Image: Ariane 6 launch zone at Europe's Spaceport

Europe's Spaceport in Kourou, French Guiana is gearing up for the arrival of Ariane 6, Europe's next-generation launch vehicle. This aerial view taken in January 2020 shows the main elements of the new launch complex.

Fire forces Japan to cancel rocket launch to ISS

A pre-dawn fire on Wednesday forced Japan's space agency to cancel the launch of an unnamed rocket meant to deliver supplies to the International Space Station, the operator said.

Satellite photos show burning Iran space center launch pad

A rocket at an Iranian space center that was to conduct a satellite launch criticized by the U.S. apparently exploded on its launch pad Thursday, satellite images show, suggesting the Islamic Republic suffered its third failed ...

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Launch pad

A launch pad is the area and facilities where rockets or spacecrafts liftoff. A Spaceport (or rocket launch site) can contain one or many launch pads. A typical launch pad consists of the service and umbilical structures. The service structure provides an access platform to inspect the launch vehicle prior to launch. Most service structures can be moved or rotated to a safe distance. The umbilical structure has propellent loading, gas, power, and communication links to the launch vehicle. The launch vehicle sits atop of the launch platform, which has the flame deflection structure to withstand the intense heat and load generated by rocket engines during liftoff.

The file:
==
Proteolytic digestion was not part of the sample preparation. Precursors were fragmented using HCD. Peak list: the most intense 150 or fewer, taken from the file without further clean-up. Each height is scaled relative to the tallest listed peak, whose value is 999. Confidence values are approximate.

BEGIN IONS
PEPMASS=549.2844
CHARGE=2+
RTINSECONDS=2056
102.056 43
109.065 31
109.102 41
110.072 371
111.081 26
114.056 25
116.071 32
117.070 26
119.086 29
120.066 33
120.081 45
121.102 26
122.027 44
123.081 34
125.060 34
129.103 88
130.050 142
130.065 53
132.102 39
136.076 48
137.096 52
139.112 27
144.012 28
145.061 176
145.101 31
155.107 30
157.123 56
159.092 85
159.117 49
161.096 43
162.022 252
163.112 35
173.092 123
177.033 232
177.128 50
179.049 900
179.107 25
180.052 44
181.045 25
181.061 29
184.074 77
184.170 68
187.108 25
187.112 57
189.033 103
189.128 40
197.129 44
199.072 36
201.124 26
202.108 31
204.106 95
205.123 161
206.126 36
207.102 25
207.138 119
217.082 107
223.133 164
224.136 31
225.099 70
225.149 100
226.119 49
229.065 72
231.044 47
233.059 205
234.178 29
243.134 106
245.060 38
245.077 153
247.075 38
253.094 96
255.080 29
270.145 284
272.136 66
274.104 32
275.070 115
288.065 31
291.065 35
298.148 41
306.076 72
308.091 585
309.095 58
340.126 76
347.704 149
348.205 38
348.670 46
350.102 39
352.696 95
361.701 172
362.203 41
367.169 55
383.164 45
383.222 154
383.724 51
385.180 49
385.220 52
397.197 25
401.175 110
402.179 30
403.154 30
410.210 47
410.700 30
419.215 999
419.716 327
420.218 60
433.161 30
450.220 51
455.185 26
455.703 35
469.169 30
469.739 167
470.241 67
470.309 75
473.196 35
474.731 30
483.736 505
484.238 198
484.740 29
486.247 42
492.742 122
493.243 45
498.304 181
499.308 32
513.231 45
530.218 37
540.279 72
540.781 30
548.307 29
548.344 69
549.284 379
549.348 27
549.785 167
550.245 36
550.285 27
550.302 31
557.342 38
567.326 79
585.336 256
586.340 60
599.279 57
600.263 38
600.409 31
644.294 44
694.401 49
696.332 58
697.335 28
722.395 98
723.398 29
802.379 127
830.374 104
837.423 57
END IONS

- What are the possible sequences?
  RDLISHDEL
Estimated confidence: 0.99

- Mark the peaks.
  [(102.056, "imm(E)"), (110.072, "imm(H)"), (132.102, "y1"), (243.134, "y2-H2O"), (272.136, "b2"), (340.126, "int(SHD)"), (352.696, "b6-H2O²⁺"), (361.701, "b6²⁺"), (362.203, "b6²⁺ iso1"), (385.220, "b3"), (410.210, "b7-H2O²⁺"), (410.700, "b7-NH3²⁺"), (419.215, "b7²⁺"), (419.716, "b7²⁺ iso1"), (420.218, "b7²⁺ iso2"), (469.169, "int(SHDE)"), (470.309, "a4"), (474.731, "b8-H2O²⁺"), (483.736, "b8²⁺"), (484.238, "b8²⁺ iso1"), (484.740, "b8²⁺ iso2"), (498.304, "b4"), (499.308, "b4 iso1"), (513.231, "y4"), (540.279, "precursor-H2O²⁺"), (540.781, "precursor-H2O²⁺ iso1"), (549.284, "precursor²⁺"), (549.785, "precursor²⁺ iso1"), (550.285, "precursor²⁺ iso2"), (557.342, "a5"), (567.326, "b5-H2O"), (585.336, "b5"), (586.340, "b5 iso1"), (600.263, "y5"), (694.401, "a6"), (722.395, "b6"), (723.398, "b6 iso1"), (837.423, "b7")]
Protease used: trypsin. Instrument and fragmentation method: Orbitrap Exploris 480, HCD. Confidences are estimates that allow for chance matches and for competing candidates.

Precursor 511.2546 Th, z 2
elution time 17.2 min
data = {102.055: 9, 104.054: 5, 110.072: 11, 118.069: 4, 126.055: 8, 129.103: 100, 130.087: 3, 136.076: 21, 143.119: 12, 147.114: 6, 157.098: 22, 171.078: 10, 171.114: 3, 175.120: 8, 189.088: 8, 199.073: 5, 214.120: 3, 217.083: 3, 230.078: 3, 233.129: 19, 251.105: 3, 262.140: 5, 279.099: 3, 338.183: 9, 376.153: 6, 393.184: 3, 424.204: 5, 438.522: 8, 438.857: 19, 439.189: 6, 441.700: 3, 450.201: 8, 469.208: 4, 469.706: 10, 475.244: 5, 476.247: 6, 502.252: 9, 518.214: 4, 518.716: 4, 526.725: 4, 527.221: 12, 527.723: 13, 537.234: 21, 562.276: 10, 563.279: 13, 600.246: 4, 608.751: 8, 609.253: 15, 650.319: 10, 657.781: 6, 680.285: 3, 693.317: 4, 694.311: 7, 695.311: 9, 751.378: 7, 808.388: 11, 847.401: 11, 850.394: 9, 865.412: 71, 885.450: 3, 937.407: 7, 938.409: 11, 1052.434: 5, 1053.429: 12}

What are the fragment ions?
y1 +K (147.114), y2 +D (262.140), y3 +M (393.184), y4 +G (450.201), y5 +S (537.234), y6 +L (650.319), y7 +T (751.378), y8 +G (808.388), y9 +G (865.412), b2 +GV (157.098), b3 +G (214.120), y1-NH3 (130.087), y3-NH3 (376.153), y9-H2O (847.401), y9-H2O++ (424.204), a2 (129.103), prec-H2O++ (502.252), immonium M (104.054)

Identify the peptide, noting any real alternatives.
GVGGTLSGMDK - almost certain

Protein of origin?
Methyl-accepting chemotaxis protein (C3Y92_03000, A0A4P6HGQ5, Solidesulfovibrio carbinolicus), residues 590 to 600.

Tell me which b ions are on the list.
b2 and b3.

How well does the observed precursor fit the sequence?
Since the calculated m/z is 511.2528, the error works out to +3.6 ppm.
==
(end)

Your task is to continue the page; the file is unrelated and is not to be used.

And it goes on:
Most cryogenic launch vehicles need to be continuously topped off as scheduled liftoff approaches. This is particularly necessary as various holds are placed on the liftoff and then removed as support personnel correct problems or verify they are not serious. Without the ability to top off the launch vehicle, the launch would have to be scrubbed when problems slowed down the countdown. Gantries are commonly designed and constructed on launch pads to meet these types of servicing requirements both during launch and in the preparation period leading up to it.

Most rockets need stable support for a few seconds after ignition while the engines ramp up and stabilize at full thrust. This stability requirement is commonly met by the use of explosive bolts to connect the launch vehicle to the pad. When the vehicle is stable and ready to fly the bolts explode, severing the vehicle's ties to the launch pad and structures on the ground.

This text uses material from Wikipedia, licensed under CC BY-SA